At a recent Stand up to Cancer event, Rep. Matt Salmon, a well-known Republican budget hawk, advocated for a $6 billion increase in NIH funding over the next two years -- proposing that $1 billion of that increase go to the National Cancer Institute. He was topped, moments later, by fellow fiscal conservative Representative Kevin Yoder, who asked why we aren't doubling NIH funding saying, "I think I can go to my 16-month old daughter and I can say, 'I borrowed money in your name to cure cancer' and she would thank me."

It is a sentiment that Senator Kennedy would have understood well. In 1971, he became the first member of the United States Congress to introduce legislation that became known as the "War on Cancer," which doubled our nation's commitment to fighting the disease. For the senator, this war was personal. All three of his children were stricken by cancer at various points in their lives. While his sons survived, his daughter Kara eventually succumbed to the disease. In 2009, just months after he sponsored a modernization of his landmark 1971 legislation, called the 21st Century Cancer ALERT Act, the senator himself died of brain cancer.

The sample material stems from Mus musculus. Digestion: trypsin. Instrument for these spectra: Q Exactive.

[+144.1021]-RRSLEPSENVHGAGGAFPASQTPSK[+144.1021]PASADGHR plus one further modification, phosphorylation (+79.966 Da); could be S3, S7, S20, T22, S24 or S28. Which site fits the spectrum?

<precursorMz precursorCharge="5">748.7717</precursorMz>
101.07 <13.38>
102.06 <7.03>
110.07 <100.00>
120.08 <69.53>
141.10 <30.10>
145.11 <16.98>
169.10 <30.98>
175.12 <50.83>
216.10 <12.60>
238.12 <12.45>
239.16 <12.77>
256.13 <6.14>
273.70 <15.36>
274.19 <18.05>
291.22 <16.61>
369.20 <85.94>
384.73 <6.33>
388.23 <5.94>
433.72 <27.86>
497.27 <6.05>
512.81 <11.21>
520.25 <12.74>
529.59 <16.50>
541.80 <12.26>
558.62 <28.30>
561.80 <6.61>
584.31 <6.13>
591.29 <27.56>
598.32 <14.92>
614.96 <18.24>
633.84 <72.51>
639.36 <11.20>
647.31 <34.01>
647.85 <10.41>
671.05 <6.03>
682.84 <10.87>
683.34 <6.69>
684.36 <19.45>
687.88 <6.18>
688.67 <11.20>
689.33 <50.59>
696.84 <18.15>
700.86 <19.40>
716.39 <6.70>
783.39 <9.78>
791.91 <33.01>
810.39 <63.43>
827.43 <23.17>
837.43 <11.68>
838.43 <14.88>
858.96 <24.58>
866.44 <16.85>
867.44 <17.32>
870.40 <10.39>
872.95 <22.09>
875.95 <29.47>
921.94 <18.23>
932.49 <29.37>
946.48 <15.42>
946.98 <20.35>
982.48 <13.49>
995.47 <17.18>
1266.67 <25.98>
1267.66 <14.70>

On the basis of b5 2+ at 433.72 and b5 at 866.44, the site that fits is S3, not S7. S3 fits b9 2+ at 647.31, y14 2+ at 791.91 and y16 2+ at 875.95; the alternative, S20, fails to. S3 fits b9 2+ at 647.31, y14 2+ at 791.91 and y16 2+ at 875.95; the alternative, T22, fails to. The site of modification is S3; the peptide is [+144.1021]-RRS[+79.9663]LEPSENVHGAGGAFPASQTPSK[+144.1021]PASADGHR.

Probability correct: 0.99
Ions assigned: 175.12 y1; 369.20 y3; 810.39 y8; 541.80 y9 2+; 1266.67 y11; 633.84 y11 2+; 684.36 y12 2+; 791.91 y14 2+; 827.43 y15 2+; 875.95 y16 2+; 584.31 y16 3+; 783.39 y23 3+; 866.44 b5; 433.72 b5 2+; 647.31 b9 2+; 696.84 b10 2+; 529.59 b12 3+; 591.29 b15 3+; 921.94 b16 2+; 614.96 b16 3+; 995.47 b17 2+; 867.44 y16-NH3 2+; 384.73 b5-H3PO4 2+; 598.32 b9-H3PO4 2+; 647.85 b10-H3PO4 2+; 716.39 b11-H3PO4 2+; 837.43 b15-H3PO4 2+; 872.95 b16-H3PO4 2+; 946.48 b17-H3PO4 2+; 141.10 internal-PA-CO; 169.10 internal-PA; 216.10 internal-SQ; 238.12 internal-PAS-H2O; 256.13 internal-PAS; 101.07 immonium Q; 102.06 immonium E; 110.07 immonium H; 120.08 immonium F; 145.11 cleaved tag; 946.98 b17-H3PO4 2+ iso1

Senator Kennedy's passion in the fight against cancer was greatly influenced by his constituents. After all, the Massachusetts state capital is mere miles away from the Dana Farber Cancer Institute -- whose doctors, among many others, are profiled in the "Emperor of All Maladies." That an institute dedicated to Senator Kennedy was inaugurated the same day as a film about his most passionate cause premiered is a coincidence, yes, but it couldn't be more fitting.

Because at this very moment, the president's budget, and the increase in NIH funding it proposes, are being debated in Congress -- which is to say, the future of cancer research and the strength of the partnership between the political and medical community are being debated as well.